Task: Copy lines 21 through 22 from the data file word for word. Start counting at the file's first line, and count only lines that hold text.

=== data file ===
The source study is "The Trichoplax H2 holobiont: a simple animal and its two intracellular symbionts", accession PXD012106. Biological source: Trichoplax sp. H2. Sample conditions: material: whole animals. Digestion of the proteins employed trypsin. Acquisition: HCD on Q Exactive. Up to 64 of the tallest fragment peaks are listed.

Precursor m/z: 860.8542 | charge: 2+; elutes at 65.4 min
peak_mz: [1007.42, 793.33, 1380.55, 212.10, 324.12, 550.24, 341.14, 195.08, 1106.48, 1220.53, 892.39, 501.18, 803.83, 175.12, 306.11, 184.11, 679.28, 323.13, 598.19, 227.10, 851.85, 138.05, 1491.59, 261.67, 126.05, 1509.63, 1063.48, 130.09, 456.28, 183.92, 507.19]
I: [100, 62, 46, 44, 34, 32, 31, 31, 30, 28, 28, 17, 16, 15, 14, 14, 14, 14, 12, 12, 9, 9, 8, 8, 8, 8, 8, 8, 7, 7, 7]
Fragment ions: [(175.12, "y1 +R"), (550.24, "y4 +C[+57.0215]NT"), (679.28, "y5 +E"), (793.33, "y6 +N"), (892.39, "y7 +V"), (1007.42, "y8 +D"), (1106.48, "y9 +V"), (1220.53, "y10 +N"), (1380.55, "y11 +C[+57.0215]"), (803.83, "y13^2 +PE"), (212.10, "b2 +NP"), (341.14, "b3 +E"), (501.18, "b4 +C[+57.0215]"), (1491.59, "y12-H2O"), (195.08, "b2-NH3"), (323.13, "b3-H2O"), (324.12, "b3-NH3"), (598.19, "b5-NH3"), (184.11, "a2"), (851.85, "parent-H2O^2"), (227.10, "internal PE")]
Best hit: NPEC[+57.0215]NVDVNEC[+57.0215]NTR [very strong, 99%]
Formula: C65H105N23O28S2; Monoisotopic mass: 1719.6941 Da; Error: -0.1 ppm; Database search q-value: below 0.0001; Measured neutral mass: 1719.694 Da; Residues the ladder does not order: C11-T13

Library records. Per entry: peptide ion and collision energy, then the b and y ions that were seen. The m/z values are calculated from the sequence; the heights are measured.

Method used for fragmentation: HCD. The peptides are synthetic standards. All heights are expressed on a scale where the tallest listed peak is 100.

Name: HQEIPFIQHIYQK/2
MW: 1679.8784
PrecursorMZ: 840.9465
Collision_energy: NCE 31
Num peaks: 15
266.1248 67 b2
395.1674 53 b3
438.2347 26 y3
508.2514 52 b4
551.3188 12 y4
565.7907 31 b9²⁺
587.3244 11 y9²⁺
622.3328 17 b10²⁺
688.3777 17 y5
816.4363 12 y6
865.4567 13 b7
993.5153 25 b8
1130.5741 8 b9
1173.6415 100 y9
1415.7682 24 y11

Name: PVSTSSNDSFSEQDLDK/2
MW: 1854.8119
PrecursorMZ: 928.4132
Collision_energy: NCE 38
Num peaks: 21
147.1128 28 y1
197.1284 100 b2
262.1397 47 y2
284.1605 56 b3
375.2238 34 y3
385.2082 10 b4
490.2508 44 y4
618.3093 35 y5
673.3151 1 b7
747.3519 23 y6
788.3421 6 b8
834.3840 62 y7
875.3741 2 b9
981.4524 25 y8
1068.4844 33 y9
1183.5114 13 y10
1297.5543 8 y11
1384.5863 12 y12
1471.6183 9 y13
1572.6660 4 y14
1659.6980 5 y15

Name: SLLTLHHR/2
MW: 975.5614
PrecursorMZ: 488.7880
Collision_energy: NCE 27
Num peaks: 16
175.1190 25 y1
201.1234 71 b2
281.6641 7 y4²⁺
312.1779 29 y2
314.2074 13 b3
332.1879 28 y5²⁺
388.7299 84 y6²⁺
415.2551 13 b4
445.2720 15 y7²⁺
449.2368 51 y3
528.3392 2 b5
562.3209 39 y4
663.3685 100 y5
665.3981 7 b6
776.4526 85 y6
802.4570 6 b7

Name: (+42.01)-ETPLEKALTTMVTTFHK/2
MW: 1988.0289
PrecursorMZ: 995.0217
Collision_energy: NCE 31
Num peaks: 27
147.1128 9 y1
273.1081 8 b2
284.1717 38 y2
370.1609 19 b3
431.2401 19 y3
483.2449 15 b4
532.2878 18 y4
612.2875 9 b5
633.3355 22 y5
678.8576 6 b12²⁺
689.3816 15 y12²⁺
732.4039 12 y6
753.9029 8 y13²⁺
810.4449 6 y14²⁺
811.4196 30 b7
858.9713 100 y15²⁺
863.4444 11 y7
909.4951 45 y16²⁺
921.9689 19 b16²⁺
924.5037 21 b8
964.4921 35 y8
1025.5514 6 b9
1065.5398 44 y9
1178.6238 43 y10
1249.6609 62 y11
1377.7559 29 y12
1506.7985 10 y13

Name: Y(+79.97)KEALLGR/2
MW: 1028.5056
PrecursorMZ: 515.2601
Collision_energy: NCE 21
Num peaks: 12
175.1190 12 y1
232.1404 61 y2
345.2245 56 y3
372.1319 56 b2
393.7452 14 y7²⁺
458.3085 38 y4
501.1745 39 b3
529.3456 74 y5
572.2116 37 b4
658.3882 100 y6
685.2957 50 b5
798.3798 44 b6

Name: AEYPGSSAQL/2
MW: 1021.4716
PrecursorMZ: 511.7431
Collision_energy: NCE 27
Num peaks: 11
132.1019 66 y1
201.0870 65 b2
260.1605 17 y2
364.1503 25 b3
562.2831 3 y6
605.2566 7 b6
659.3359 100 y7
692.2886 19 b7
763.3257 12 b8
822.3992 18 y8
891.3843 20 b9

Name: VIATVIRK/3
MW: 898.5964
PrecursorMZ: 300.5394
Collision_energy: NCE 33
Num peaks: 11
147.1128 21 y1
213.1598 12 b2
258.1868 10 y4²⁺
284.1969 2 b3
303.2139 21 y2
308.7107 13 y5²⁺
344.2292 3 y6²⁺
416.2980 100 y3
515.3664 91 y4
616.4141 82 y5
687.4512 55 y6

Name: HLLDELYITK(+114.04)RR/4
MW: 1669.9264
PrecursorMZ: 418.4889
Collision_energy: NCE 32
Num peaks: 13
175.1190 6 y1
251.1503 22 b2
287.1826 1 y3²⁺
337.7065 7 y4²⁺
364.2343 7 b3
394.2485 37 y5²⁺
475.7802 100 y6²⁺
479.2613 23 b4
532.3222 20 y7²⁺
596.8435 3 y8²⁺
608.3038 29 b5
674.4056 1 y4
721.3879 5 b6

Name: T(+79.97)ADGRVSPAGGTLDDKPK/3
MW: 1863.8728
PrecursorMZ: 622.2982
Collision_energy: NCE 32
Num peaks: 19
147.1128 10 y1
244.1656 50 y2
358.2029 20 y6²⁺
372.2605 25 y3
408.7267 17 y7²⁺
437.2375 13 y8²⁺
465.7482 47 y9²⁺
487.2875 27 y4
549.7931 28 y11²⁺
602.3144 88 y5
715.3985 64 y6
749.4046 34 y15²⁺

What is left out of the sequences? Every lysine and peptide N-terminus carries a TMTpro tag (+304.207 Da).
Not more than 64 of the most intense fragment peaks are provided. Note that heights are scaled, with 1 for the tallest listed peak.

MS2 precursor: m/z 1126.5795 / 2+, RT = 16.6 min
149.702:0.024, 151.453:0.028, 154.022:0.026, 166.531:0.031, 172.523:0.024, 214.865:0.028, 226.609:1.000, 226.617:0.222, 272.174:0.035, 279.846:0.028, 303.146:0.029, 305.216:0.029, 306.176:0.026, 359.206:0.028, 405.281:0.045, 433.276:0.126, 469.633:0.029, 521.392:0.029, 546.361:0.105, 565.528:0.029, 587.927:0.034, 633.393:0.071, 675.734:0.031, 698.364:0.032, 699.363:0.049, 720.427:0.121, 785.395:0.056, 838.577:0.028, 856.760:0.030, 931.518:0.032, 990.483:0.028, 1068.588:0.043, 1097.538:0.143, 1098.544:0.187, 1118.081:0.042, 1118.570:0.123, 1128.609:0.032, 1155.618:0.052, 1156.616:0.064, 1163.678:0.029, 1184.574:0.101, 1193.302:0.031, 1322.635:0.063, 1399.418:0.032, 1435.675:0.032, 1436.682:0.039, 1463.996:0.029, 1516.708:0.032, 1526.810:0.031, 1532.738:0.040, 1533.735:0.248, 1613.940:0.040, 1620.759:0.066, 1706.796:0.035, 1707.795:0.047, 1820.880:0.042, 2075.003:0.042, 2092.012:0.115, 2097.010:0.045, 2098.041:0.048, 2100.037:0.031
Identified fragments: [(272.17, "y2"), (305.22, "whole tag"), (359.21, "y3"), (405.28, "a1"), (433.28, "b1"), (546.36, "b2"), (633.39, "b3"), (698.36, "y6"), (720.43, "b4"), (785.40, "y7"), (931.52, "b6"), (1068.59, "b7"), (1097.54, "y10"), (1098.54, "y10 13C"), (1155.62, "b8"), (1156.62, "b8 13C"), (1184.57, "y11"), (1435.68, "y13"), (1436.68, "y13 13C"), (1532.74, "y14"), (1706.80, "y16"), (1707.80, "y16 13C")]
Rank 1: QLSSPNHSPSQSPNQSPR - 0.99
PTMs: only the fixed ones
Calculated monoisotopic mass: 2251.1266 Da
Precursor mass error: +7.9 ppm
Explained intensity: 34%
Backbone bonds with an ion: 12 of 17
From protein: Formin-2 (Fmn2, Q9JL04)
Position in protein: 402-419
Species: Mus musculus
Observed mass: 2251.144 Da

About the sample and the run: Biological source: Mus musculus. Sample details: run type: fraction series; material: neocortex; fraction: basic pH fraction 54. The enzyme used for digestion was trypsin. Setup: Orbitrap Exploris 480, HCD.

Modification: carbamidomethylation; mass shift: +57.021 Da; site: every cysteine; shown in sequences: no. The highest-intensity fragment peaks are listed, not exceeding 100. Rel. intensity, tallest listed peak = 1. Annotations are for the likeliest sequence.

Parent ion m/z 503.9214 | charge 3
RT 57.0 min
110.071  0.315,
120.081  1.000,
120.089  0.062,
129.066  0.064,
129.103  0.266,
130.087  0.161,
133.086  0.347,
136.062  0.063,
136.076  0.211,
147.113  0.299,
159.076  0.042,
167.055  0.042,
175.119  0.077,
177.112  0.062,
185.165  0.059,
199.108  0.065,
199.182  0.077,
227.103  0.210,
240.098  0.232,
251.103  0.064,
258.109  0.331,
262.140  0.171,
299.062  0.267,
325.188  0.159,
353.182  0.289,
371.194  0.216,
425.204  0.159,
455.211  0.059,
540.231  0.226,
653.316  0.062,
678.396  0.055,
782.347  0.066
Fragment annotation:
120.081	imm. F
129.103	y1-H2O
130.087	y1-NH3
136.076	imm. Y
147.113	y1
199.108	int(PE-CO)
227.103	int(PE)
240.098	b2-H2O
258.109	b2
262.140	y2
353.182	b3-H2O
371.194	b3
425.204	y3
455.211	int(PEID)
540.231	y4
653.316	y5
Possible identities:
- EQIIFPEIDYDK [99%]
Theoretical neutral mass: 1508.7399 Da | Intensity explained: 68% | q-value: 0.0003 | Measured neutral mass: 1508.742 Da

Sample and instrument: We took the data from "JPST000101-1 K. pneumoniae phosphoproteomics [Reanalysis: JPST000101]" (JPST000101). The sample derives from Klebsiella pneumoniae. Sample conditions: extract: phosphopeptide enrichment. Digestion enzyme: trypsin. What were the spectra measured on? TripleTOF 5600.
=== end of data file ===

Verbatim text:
587.3244 11 y9²⁺
622.3328 17 b10²⁺